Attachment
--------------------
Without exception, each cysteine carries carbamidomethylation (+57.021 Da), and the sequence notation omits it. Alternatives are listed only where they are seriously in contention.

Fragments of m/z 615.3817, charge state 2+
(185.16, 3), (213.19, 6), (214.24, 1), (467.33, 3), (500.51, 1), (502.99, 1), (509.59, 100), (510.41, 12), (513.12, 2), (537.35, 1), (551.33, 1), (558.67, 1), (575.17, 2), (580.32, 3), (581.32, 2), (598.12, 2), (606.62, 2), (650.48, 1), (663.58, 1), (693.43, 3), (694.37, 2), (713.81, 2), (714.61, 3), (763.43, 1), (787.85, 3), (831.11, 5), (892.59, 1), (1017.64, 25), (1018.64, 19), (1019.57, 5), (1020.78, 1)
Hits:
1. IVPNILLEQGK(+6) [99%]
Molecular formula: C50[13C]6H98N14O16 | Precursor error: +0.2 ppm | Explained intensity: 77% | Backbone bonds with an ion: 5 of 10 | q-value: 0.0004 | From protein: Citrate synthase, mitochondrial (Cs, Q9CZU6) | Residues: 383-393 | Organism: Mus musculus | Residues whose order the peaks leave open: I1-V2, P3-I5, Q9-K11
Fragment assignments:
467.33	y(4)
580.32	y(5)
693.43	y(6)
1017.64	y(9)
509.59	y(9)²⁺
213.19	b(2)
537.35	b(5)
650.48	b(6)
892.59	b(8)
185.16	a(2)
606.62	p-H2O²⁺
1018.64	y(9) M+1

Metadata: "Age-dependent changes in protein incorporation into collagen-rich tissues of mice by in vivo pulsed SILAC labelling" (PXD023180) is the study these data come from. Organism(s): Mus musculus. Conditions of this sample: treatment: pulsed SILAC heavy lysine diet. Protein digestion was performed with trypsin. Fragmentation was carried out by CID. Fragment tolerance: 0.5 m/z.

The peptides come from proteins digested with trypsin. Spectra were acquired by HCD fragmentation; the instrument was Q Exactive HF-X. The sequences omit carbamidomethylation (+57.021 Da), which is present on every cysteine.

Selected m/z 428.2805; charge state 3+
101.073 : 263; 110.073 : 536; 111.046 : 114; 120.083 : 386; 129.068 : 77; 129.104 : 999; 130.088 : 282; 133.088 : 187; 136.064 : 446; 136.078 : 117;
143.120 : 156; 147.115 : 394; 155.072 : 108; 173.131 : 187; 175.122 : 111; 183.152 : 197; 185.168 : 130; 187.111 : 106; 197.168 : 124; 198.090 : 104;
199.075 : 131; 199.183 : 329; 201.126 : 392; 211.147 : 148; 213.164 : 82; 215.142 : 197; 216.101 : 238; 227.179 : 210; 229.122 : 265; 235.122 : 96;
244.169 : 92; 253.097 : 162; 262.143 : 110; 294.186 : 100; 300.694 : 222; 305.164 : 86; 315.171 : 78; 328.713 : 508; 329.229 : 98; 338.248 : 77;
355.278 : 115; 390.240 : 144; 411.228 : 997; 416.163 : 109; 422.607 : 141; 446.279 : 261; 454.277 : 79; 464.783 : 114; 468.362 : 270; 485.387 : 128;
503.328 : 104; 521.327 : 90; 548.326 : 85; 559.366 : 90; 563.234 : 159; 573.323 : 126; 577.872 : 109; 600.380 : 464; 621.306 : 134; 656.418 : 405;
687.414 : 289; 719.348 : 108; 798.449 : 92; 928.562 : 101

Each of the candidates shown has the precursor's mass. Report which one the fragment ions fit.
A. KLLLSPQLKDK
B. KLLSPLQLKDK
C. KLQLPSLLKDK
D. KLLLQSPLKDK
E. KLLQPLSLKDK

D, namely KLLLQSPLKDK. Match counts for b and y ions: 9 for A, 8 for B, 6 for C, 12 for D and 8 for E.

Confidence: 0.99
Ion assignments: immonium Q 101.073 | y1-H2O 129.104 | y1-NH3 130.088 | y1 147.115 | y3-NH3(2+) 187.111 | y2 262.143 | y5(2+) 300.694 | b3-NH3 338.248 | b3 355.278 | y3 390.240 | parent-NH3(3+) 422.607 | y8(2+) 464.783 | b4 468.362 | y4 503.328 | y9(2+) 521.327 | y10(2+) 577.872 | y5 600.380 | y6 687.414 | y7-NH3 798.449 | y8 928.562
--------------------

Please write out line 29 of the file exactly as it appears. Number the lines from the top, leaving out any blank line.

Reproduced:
687.414 : 289; 719.348 : 108; 798.449 : 92; 928.562 : 101